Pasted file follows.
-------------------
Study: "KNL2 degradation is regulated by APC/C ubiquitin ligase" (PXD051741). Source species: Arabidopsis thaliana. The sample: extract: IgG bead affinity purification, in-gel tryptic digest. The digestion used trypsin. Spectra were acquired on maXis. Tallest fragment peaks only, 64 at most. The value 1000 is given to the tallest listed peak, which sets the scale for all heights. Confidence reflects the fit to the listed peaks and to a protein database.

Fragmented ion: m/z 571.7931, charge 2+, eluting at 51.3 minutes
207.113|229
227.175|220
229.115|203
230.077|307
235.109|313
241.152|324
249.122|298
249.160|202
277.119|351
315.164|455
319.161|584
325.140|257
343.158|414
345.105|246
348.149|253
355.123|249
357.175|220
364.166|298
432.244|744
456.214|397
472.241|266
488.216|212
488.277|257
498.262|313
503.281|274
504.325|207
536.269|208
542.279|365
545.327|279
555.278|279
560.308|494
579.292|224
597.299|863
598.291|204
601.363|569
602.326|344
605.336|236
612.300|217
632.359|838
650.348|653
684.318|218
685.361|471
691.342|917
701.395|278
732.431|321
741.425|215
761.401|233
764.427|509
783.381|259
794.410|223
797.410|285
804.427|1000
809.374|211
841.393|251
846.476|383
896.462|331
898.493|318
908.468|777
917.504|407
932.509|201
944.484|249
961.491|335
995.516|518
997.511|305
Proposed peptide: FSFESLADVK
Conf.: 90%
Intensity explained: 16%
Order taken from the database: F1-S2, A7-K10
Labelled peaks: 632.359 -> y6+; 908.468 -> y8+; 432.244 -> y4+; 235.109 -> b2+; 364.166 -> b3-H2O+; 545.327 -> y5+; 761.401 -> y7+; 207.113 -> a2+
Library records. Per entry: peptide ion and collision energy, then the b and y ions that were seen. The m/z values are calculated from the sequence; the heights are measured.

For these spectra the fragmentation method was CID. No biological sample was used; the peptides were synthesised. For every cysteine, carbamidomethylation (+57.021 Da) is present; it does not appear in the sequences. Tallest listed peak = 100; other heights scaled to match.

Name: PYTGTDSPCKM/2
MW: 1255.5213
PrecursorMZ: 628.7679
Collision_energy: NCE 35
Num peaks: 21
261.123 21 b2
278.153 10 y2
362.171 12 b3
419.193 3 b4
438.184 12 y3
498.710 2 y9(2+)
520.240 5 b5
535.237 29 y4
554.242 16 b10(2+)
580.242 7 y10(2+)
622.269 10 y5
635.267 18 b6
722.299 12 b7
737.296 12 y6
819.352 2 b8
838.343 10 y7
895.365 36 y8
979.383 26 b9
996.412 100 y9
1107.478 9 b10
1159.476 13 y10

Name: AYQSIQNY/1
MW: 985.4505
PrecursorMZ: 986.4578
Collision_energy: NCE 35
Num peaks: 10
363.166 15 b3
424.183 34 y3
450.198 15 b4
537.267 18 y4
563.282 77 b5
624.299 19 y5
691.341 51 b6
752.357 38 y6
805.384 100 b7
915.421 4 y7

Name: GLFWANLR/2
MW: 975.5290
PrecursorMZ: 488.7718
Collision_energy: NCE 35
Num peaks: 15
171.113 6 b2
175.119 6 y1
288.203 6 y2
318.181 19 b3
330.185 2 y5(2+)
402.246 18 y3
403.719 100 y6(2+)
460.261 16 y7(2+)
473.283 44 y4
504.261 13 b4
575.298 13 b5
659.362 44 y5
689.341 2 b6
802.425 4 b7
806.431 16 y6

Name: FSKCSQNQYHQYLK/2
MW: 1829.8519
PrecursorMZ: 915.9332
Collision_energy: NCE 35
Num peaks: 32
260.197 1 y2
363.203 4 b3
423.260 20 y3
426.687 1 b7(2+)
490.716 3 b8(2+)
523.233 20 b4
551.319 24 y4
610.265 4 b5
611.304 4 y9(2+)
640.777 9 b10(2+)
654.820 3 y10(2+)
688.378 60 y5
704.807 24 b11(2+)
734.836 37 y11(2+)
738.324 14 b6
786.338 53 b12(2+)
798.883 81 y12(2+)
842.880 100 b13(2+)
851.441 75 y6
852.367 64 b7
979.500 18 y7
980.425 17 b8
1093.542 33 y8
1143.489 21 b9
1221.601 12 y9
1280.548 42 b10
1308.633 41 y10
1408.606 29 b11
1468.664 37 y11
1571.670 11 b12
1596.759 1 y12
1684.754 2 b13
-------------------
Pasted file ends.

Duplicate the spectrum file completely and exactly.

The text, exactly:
Study: "KNL2 degradation is regulated by APC/C ubiquitin ligase" (PXD051741). Source species: Arabidopsis thaliana. The sample: extract: IgG bead affinity purification, in-gel tryptic digest. The digestion used trypsin. Spectra were acquired on maXis. Tallest fragment peaks only, 64 at most. The value 1000 is given to the tallest listed peak, which sets the scale for all heights. Confidence reflects the fit to the listed peaks and to a protein database.

Fragmented ion: m/z 571.7931, charge 2+, eluting at 51.3 minutes
207.113|229
227.175|220
229.115|203
230.077|307
235.109|313
241.152|324
249.122|298
249.160|202
277.119|351
315.164|455
319.161|584
325.140|257
343.158|414
345.105|246
348.149|253
355.123|249
357.175|220
364.166|298
432.244|744
456.214|397
472.241|266
488.216|212
488.277|257
498.262|313
503.281|274
504.325|207
536.269|208
542.279|365
545.327|279
555.278|279
560.308|494
579.292|224
597.299|863
598.291|204
601.363|569
602.326|344
605.336|236
612.300|217
632.359|838
650.348|653
684.318|218
685.361|471
691.342|917
701.395|278
732.431|321
741.425|215
761.401|233
764.427|509
783.381|259
794.410|223
797.410|285
804.427|1000
809.374|211
841.393|251
846.476|383
896.462|331
898.493|318
908.468|777
917.504|407
932.509|201
944.484|249
961.491|335
995.516|518
997.511|305
Proposed peptide: FSFESLADVK
Conf.: 90%
Intensity explained: 16%
Order taken from the database: F1-S2, A7-K10
Labelled peaks: 632.359 -> y6+; 908.468 -> y8+; 432.244 -> y4+; 235.109 -> b2+; 364.166 -> b3-H2O+; 545.327 -> y5+; 761.401 -> y7+; 207.113 -> a2+
Library records. Per entry: peptide ion and collision energy, then the b and y ions that were seen. The m/z values are calculated from the sequence; the heights are measured.

For these spectra the fragmentation method was CID. No biological sample was used; the peptides were synthesised. For every cysteine, carbamidomethylation (+57.021 Da) is present; it does not appear in the sequences. Tallest listed peak = 100; other heights scaled to match.

Name: PYTGTDSPCKM/2
MW: 1255.5213
PrecursorMZ: 628.7679
Collision_energy: NCE 35
Num peaks: 21
261.123 21 b2
278.153 10 y2
362.171 12 b3
419.193 3 b4
438.184 12 y3
498.710 2 y9(2+)
520.240 5 b5
535.237 29 y4
554.242 16 b10(2+)
580.242 7 y10(2+)
622.269 10 y5
635.267 18 b6
722.299 12 b7
737.296 12 y6
819.352 2 b8
838.343 10 y7
895.365 36 y8
979.383 26 b9
996.412 100 y9
1107.478 9 b10
1159.476 13 y10

Name: AYQSIQNY/1
MW: 985.4505
PrecursorMZ: 986.4578
Collision_energy: NCE 35
Num peaks: 10
363.166 15 b3
424.183 34 y3
450.198 15 b4
537.267 18 y4
563.282 77 b5
624.299 19 y5
691.341 51 b6
752.357 38 y6
805.384 100 b7
915.421 4 y7

Name: GLFWANLR/2
MW: 975.5290
PrecursorMZ: 488.7718
Collision_energy: NCE 35
Num peaks: 15
171.113 6 b2
175.119 6 y1
288.203 6 y2
318.181 19 b3
330.185 2 y5(2+)
402.246 18 y3
403.719 100 y6(2+)
460.261 16 y7(2+)
473.283 44 y4
504.261 13 b4
575.298 13 b5
659.362 44 y5
689.341 2 b6
802.425 4 b7
806.431 16 y6

Name: FSKCSQNQYHQYLK/2
MW: 1829.8519
PrecursorMZ: 915.9332
Collision_energy: NCE 35
Num peaks: 32
260.197 1 y2
363.203 4 b3
423.260 20 y3
426.687 1 b7(2+)
490.716 3 b8(2+)
523.233 20 b4
551.319 24 y4
610.265 4 b5
611.304 4 y9(2+)
640.777 9 b10(2+)
654.820 3 y10(2+)
688.378 60 y5
704.807 24 b11(2+)
734.836 37 y11(2+)
738.324 14 b6
786.338 53 b12(2+)
798.883 81 y12(2+)
842.880 100 b13(2+)
851.441 75 y6
852.367 64 b7
979.500 18 y7
980.425 17 b8
1093.542 33 y8
1143.489 21 b9
1221.601 12 y9
1280.548 42 b10
1308.633 41 y10
1408.606 29 b11
1468.664 37 y11
1571.670 11 b12
1596.759 1 y12
1684.754 2 b13